Securities Commission Malaysia

Wanted – Islamic financial specialists

Rapid growth in Islamic finance in recent years is pushing up demand for more experts in the field, with the Financial Accreditation Agency (FAA) identifying five key areas in which specialists are urgently needed.
However, programmes offered by local universities now are too generic and provide only a broad-based education on Islamic finance, noted FAA chief executive Dr Amat Taap Mashor in an interview with The Edge Financial Daily.
The industry and its future growth, at the very least, require experts that are specialised in compliance, risk management, governance, audit and the syariah principles guiding all these areas of expertise, he said.
“What is needed now are specialised areas of studies. Currently, if someone wants to specialise in risk management for Islamic finance, the [local] universities might offer only one class on risk management. How is the student supposed to develop the depth of knowledge needed [in] Islamic finance?
“Without a depth of knowledge in syariah principles, how can you design a syariah-compliant product?” asked Amat.

ISRA and SC launch joint publication on "Islamic Capital Markets: principles and practices"

The International Shari'ah Research Academy for Islamic Finance (ISRA) and the Securities Commission Malaysia (SC) have launched a joint publication on "Islamic Capital Markets: Principles and Practices." The textbook serves as a vital source of reference to academicians, students and practitioners on the key principles underlying the Islamic capital market operations and its practices. It covers a variety of topics related to Islamic capital markets, including Shari'ah, regulatory and corporate governance frameworks, risk management, accounting and taxation, sukuk, the equity market, unit trust funds, ETFs, REITs, private equity and venture capital, derivatives and structured products. As the co-publisher and co-sponsor of the textbook, the SC is confident that the textbook will enhance the skills of the Islamic capital market talent pool.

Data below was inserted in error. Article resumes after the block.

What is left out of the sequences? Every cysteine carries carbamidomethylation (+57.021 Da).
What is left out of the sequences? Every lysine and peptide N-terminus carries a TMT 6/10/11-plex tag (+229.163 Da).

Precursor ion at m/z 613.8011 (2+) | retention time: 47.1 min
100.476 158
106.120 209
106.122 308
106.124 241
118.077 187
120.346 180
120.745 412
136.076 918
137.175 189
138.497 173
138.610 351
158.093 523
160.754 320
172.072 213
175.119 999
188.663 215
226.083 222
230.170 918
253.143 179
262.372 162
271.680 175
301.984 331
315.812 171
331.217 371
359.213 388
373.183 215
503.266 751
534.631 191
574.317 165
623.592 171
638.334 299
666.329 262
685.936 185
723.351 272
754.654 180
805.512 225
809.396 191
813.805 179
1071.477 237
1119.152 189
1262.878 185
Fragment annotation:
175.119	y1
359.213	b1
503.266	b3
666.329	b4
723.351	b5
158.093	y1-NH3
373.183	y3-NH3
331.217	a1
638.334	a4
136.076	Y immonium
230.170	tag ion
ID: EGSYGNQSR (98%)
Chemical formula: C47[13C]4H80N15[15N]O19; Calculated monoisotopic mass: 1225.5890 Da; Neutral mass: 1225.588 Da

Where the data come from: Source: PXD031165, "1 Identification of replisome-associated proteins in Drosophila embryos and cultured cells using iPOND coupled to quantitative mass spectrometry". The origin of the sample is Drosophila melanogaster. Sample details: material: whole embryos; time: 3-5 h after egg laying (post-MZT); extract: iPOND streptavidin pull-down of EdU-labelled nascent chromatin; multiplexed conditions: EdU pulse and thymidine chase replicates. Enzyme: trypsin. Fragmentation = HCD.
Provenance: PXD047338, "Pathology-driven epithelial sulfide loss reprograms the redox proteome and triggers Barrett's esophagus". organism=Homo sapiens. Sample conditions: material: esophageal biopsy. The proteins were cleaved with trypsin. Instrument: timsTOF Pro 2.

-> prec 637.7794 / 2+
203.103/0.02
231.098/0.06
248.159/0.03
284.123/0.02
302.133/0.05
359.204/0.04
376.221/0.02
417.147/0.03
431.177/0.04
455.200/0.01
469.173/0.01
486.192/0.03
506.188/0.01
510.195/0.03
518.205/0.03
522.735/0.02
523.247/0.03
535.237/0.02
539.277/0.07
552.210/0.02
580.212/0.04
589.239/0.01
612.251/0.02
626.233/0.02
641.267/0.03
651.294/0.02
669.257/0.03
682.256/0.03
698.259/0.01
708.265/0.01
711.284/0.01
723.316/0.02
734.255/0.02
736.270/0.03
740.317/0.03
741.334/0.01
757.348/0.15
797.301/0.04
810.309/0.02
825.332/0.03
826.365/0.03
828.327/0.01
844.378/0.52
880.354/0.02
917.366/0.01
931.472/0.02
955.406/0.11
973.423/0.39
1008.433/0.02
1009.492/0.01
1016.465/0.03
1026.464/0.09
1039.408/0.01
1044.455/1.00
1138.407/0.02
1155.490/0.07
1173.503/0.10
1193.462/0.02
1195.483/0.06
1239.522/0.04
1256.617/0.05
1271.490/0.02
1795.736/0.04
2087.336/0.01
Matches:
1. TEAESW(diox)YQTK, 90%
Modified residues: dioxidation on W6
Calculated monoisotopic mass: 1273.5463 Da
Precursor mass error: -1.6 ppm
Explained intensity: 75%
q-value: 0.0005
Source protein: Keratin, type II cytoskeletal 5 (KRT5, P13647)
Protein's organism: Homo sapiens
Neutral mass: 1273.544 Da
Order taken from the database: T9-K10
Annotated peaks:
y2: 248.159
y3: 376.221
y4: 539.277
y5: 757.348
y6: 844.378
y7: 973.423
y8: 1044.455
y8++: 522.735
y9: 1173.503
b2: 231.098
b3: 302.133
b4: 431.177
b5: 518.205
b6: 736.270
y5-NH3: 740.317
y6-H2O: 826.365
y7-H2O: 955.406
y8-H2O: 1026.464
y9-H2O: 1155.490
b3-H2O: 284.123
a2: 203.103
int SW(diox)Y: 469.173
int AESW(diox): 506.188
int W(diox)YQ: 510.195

SC, OCIS host Islamic finance roundtable

The Securities Commission Malaysia (SC) and the Oxford Centre for Islamic Studies (OCIS) co-hosted the 5th annual Roundtable on Islamic Finance in Kuala Lumpur on March 22 and 23. The roundtable, themed ’Harnessing Waqf Into a Bankable Social Financing and Investment Asset Class’ discussed the development of waqf and how it can contribute towards broadening the Islamic finance industry globally. Industry practitioners and scholars from around the world gathered to discuss challenges and potential of waqf in the philanthropic spheres, including issues of legislation, governance and professionalism, and capital. The global effort to harness Waqf into a bankable social financing and investment asset class is also in line with the SC’s strategy to identify new growth segments to further internationalise Malaysia.

Saudi Arabia, Malaysia discuss Islamic finance

A Malaysia International Finance Centre (MIFC) delegation, headed by Raja Nazrin Shah, crown prince of Perak, visited Saudi Arabia recently to promote Islamic finance relations. The 33-member delegation included representatives of 17 Islamic banks and 12 Islamic fund management companies and some asset management firms, aside from Takaful operators, and legal and other professional services firms.
With the sukuk market acquiring going global dimensions market education and knowledge, especially of Islamic Capital Markets (ICM), becomes a necessity. This is met by the Islamic Markets Programme (IMP), which is held annually by the Securities Industry Development Corporation (SIDC), the training and development arm of the Securities Commission Malaysia (SC).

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